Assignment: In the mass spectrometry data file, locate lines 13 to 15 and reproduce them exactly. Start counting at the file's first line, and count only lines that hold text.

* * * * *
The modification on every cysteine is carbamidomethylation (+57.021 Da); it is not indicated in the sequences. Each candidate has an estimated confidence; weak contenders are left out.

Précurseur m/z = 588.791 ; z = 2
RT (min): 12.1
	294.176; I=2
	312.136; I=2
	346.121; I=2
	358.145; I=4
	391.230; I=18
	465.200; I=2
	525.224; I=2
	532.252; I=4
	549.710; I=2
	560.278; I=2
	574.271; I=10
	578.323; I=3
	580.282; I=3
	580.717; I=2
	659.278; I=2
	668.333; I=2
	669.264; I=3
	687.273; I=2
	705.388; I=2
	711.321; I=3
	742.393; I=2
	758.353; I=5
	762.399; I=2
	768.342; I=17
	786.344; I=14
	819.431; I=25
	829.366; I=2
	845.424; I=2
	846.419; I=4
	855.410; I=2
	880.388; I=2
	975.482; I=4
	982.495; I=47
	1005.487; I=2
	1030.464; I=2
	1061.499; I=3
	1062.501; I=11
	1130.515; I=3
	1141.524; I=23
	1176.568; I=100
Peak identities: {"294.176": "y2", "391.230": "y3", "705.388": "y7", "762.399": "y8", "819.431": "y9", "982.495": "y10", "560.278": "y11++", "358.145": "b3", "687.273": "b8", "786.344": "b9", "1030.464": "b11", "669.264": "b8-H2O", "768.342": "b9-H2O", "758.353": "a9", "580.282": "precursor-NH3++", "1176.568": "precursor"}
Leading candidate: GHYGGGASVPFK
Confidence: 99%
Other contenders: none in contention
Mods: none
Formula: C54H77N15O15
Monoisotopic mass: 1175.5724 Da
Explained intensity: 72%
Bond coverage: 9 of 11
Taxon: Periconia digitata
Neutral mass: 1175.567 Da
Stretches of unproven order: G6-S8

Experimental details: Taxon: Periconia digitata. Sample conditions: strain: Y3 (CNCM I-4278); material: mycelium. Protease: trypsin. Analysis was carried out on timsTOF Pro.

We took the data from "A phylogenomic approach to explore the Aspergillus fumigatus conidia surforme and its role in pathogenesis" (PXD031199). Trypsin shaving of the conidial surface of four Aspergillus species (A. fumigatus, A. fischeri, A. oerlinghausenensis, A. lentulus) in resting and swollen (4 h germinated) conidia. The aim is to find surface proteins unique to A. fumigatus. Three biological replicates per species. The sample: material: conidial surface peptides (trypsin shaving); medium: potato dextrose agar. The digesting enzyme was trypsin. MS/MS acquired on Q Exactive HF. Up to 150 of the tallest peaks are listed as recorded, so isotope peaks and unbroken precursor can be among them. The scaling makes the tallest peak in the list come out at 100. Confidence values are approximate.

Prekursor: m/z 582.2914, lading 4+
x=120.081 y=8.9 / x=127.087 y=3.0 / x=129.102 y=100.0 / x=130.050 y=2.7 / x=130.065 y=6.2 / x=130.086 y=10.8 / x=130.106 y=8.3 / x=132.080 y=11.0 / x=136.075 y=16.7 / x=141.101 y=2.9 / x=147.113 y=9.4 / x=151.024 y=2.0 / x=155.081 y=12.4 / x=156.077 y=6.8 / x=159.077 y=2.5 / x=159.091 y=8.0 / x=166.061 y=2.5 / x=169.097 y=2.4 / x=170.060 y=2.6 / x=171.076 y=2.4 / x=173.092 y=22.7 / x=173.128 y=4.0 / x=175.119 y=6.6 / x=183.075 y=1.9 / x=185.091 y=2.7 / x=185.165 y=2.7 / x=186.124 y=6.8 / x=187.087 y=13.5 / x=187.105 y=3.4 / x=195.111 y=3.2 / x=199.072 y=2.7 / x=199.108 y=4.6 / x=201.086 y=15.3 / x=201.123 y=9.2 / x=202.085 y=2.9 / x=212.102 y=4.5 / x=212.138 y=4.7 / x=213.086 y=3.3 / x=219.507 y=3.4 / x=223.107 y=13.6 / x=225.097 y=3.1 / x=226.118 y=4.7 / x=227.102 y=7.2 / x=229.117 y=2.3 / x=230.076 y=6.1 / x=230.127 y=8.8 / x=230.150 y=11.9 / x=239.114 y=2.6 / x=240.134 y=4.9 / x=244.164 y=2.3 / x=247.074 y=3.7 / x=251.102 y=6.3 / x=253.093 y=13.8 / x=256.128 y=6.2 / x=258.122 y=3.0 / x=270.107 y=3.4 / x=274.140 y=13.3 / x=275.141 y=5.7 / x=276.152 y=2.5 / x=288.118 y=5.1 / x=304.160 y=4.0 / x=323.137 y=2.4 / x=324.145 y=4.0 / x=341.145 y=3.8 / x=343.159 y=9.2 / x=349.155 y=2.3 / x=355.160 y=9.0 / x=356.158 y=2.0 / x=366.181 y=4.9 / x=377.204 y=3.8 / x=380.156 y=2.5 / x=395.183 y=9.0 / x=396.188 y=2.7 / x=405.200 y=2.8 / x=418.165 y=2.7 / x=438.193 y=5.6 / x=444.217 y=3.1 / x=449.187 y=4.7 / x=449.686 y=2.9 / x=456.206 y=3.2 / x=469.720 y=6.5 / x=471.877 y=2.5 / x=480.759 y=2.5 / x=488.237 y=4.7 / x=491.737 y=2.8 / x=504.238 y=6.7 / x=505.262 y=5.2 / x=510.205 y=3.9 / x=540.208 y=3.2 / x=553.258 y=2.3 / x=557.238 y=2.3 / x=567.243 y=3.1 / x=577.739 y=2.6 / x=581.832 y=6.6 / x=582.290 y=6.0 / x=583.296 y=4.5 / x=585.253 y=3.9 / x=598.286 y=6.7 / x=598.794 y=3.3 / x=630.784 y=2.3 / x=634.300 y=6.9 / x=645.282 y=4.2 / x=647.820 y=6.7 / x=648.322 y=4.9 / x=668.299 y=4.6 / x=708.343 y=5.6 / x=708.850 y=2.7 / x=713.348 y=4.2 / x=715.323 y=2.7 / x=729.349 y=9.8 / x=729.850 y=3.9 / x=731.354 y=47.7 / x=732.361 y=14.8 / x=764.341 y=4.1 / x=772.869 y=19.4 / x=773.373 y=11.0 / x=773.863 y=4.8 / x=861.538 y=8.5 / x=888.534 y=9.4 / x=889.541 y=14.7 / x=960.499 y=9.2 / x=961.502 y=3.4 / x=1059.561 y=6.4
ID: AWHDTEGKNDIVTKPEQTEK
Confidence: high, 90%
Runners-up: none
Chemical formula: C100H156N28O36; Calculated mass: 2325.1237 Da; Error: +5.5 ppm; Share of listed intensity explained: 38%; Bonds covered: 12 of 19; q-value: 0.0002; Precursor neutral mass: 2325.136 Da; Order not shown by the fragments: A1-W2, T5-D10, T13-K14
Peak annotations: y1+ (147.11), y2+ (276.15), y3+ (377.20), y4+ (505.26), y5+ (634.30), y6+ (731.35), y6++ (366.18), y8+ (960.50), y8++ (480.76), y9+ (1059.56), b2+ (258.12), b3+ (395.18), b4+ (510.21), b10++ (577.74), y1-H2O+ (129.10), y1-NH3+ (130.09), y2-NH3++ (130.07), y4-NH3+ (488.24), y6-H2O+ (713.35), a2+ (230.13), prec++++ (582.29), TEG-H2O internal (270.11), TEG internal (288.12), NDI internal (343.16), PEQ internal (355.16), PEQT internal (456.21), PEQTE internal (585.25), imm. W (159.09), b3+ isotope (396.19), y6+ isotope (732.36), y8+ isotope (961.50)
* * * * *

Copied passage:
	560.278; I=2
	574.271; I=10
	578.323; I=3